Many of us will feast on dishes of corn, beans, and squash this Thursday, just as the Pilgrims and the Wampanoag did on what we consider the “First Thanksgiving.”
|The Three Sisters are depicted |
on the Native American dollar.
However, the corn the Pilgrims and Native Americans ate during that three-day celebration in 1621 was likely a bright-colored variety, and the squash and beans would also be unfamiliar to most of us. This link lists a number of heirloom varieties linked to Native American agriculture.
The Native Americans had been growing squash in combination with beans and corn for centuries before the Europeans arrived. They called the crops “The Three Sisters” and considered them a gift from the Gods. You can read the Mohawk version of the legend here.
Squash is the oldest of the three crops. Fragments of domesticated varieties of Cucurbita pepo (the species to which the acorn squash and pumpkins belong) discovered in a Mexican cave in 1996 have been dated to be some 10,000 years old.
Also around 10,000 years ago, farmers in what is now Mexico began selecting and planting grains from a wild grass called teosinte. Each year they saved seeds from the plants with the most desirable properties, and, over time, what we know as corn evolved. The identity of corn’s ancestor was a mystery until scientists in the field of genetic archaeology discovered that the DNA of teosinte and maize are very much alike. Corn was introduced to North American tribes via trade networks sometime around 1000 A.D.
Beans were first domesticated in what is now Mexico between 4200 and 3400 BC and arrived in the American Southwest through trade around 1500 BC. Over time, through seed selection, bush varieties requiring less water were developed.
Grown together as “companion crops,” beans, corn, and squash enjoy a symbiotic relationship. The corn serves as a pole or support for the beans. The intertwining squash provides shade at the base, helping to retain moisture in the soil and to keep down weeds, and the prickly hairs of its vine serve to deter pests. Beans help to replenish the nitrogen the corn removes from the soil with nitrogen they fix from the air.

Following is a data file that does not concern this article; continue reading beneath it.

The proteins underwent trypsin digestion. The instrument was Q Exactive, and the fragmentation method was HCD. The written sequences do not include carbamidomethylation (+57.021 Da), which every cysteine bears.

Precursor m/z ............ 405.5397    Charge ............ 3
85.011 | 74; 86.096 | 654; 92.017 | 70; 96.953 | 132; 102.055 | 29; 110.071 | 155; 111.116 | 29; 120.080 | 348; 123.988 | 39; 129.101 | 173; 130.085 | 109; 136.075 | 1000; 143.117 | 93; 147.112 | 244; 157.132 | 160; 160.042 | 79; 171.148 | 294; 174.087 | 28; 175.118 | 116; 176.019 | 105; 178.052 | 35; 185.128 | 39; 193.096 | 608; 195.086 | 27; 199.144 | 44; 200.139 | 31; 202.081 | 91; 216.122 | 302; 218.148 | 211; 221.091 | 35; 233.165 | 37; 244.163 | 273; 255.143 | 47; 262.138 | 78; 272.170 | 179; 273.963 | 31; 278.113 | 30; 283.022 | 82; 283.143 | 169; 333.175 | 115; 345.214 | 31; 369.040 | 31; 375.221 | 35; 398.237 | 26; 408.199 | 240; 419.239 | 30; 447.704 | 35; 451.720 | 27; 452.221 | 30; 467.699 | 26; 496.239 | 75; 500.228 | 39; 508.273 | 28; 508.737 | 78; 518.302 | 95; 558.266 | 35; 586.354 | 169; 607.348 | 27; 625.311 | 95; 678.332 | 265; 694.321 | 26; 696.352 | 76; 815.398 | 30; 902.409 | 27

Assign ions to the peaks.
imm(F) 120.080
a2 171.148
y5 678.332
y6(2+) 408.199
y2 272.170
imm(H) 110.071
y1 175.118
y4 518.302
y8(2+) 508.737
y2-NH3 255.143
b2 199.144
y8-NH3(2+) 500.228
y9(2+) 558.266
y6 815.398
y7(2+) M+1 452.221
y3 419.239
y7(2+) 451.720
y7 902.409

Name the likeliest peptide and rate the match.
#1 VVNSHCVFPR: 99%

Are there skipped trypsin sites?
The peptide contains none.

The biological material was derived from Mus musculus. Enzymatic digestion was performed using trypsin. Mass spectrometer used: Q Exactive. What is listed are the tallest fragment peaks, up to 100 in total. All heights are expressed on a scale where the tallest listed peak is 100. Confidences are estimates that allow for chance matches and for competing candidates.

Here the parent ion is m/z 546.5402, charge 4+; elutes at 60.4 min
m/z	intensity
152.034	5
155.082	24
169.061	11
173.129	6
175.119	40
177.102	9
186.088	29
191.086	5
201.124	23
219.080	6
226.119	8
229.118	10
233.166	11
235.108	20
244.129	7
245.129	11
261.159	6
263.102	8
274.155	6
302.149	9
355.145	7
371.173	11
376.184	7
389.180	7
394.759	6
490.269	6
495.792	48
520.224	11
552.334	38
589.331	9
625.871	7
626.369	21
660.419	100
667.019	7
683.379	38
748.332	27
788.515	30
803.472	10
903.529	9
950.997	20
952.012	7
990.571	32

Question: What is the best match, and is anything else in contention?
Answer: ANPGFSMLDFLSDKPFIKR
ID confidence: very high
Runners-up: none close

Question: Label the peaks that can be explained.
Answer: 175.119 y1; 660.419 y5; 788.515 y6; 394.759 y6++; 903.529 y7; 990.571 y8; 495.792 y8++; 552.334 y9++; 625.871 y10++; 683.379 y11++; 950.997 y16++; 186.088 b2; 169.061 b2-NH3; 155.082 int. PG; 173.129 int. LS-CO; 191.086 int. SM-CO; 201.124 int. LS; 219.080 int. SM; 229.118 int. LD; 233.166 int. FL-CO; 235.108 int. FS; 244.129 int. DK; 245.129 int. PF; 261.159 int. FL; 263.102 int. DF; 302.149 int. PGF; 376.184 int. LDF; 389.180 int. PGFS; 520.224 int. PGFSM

There are nutritional benefits to combining the crops as well. Corn is missing two amino acids, lysine and tryptophan, but has the one amino acid, methionine, that beans lack. Thus, beans and corn, when eaten together, in a dish such as succotash, provide protein of a high nutritional value.
|Three Sisters Garden in New Haven, CT, 2011|
Planting the Three Sisters is a tradition that continues to this day, as in this urban garden in New Haven, Connecticut. A successful Three Sisters garden requires certain conditions and careful planning. Cornell University has provided a detailed guide for gardeners and educators who want to recreate this method of farming.
This Thursday let’s remember those who inhabited our country before the Europeans arrived and give special thanks for the Three Sisters garden.
Happy Meatless Monday.
Good health to you, and to the planet.
On Mondays I often blog on food, food issues, or gardening in support of Meatless Monday, one of several programs developed in the Healthy Monday project, founded in 2003 in association with Columbia University’s Mailman School of Public Health, Johns Hopkins Bloomberg School of Public Health and Syracuse University’s Newhouse School of Communications. Meatless Monday’s goal is “to help reduce meat consumption 15% in order to improve personal health and the health of our planet.”